Credits earned for repeated courses and remedial coursework will not count toward academic progress. Courses graded solely on a pass/fail basis that are accepted toward the academic program are included when measuring academic progress.

Transfer Students Transfer credits, whether accepted toward the student’s academic program or not, are counted when measuring time progression but do not impact the GPA.

Review of Awards The Director of Financial Aid reserves the privilege of reviewing and revising awards.

Therefore, the applicant should notify the Office of Financial Aid immediately if there is a change in either the student’s or the family’s financial situation. This includes the receipt of non-college scholarships. Financial aid awards may be adjusted upon receipt of such items as family contributions, grants, outside scholarships, and loans. In order to be eligible for financial aid, such resources may not exceed the total costs of attending VTC.

If a student receives an outside scholarship that the college does not know about at the time an award letter is prepared, he or she will be issued a revised award reflecting an adjustment to avoid an over-award situation. Any initial adjustment will be reflected in unmet need, then the self-help (loan and work) before the gift aid portion of the financial aid package is adjusted.

Most financial aid awards are based originally upon the assumption that a student will enroll as a full-time student (12 or more credits per term), unless he or she has notified us to the contrary. If a student changes his or her status from full- to part-time enrollment, an aid adjustment may result.

Notice of Federal Student Financial Aid Penalties for Drug Law Violations Per Federal Financial Aid Regulations 34 CFR 668.40, HEAO Sec. 488(g), amended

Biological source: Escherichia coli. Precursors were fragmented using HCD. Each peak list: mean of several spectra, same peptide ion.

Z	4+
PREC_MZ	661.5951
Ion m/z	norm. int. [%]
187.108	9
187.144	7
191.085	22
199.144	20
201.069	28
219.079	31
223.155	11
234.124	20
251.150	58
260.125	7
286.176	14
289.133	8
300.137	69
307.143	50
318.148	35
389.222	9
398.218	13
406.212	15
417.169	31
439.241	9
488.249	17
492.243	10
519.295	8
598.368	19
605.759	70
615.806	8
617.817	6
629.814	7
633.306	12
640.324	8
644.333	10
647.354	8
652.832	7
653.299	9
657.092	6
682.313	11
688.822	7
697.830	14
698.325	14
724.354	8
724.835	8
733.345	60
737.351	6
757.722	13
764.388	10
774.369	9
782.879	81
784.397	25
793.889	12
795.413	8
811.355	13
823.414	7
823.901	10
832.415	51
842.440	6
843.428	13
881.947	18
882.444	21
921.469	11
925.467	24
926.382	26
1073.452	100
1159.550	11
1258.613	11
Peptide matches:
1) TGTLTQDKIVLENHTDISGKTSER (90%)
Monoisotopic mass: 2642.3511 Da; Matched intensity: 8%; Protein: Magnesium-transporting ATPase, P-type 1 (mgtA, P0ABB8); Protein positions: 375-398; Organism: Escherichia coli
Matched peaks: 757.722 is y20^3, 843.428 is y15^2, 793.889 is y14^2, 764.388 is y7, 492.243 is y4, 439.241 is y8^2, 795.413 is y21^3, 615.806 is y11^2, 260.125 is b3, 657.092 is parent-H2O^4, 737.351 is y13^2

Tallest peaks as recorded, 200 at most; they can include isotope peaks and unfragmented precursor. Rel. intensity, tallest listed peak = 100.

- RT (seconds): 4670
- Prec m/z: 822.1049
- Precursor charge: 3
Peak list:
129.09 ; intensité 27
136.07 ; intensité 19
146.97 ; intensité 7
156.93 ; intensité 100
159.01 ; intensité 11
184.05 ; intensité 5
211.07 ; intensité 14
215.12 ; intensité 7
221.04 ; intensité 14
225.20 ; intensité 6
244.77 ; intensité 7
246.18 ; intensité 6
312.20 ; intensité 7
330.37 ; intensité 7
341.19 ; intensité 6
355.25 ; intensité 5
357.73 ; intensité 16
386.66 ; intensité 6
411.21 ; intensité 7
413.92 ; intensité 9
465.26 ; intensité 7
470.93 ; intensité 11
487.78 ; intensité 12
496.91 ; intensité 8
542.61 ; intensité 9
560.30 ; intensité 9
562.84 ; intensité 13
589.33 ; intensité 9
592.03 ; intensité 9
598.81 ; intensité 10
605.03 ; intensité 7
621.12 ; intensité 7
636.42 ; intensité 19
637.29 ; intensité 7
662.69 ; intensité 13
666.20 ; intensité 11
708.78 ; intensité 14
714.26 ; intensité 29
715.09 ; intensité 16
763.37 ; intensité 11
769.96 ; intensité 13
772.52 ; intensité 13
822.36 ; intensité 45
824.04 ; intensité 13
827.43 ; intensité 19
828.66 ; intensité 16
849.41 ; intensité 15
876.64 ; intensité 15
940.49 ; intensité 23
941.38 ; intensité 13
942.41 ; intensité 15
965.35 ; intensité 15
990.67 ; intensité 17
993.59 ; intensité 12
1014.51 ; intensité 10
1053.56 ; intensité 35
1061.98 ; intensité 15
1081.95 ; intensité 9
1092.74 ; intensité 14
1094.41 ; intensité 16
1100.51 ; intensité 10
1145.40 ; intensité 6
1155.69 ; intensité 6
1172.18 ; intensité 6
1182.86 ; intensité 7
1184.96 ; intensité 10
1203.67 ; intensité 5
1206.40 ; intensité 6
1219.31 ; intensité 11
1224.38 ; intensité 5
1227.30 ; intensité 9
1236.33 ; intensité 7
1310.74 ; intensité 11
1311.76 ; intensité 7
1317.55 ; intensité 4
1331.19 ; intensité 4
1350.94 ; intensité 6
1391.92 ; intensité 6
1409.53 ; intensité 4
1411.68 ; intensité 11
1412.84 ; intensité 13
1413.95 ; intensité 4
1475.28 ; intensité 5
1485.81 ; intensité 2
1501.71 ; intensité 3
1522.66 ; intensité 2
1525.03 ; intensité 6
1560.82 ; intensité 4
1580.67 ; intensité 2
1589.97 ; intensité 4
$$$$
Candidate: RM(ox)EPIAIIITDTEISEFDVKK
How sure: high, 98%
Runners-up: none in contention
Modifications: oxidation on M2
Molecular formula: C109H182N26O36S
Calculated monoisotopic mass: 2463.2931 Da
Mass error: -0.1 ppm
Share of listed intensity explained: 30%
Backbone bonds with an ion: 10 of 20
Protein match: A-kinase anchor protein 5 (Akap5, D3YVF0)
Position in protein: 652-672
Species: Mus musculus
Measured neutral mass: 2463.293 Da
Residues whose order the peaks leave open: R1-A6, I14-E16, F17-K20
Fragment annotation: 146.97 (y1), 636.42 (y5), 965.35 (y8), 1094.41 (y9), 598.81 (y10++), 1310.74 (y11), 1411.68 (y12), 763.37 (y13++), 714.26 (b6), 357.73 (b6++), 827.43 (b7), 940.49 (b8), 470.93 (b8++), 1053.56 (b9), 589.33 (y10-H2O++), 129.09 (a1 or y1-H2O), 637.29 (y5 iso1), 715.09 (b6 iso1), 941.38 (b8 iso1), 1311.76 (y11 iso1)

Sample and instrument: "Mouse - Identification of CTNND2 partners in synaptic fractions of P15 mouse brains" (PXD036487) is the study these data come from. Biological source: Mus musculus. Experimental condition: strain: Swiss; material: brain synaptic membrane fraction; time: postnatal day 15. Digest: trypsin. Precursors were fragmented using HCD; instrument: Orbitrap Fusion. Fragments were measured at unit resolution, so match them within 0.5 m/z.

HEA Sec. 485 (20 U.S.C. 1092), HEA Sec. 485(k):

In compliance with the above regulation, this statement serves as notice that a student who has a drug conviction for any offense, during a period of enrollment for which the student was receiving Title IV HEA program funds (Federal Pell, Supplemental Education Opportunity Grant, Federal Work-Study, Federal Perkins Loan, Federal Stafford Loans, Federal PLUS Loans, Federal Grad PLUS Loans) under any federal or state law involving the possession or sale of illegal drugs will result in the loss of eligibility for any Title IV program funds (see above listing of program funds).

General Education Requirements

General Education Requirements The goals of Vermont Tech’s general education component, within both the prescribed and the elective areas of the curriculum, are designed to foster within each student an appreciation for the major domains of human achievement; to provide a common educational experience;

to refine critical thinking, writing, information literacy, and communication skills; to nurture civic responsibility; to celebrate diversity and common values; to foster life-long learning;

and to produce a well-rounded graduate.

The college does not guarantee that general education or elective courses will be available and reserves the right to withdraw or restrict any offering if registration exceeds class capacity, an insufficient number of students enroll in the course, or the availability of faculty or other resources are limited. This does not waive the imperative for students to complete each requirement prior to receiving a degree.